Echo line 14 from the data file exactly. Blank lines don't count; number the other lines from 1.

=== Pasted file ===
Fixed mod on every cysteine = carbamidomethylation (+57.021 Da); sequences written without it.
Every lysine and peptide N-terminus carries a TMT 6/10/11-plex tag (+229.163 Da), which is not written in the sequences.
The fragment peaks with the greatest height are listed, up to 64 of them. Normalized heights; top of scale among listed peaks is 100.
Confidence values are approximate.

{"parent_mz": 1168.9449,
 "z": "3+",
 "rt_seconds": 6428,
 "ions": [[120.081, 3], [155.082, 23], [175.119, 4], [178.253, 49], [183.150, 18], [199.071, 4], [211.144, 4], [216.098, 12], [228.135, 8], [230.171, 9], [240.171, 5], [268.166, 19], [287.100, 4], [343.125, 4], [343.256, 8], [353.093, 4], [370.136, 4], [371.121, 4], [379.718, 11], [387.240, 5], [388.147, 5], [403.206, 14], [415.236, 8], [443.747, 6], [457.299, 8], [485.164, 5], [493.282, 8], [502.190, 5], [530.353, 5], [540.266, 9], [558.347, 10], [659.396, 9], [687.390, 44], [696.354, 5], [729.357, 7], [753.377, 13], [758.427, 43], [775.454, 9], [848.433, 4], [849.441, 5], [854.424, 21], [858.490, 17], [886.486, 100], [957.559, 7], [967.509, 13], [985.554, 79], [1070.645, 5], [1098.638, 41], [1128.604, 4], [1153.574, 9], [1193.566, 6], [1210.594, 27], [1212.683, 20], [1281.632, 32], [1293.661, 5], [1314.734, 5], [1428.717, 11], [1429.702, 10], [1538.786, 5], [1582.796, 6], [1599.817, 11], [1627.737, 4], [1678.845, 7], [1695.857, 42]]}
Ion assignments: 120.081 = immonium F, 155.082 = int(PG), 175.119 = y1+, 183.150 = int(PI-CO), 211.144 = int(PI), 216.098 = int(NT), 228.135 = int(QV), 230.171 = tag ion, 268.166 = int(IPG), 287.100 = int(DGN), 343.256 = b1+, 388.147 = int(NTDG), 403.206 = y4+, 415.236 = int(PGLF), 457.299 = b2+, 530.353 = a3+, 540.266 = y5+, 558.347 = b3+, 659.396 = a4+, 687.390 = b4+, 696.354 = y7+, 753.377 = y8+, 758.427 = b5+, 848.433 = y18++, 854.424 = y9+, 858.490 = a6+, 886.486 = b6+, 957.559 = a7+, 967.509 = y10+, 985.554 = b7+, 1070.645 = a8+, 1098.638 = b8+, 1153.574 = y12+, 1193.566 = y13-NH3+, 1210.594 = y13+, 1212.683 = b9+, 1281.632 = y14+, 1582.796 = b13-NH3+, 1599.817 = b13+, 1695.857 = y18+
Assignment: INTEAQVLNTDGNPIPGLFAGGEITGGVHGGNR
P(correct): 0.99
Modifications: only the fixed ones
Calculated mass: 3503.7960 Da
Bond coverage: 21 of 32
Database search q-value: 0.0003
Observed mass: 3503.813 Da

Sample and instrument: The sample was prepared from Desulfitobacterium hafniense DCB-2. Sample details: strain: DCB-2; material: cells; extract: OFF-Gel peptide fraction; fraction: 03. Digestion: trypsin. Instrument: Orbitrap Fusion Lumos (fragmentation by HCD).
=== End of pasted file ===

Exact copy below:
Bond coverage: 21 of 32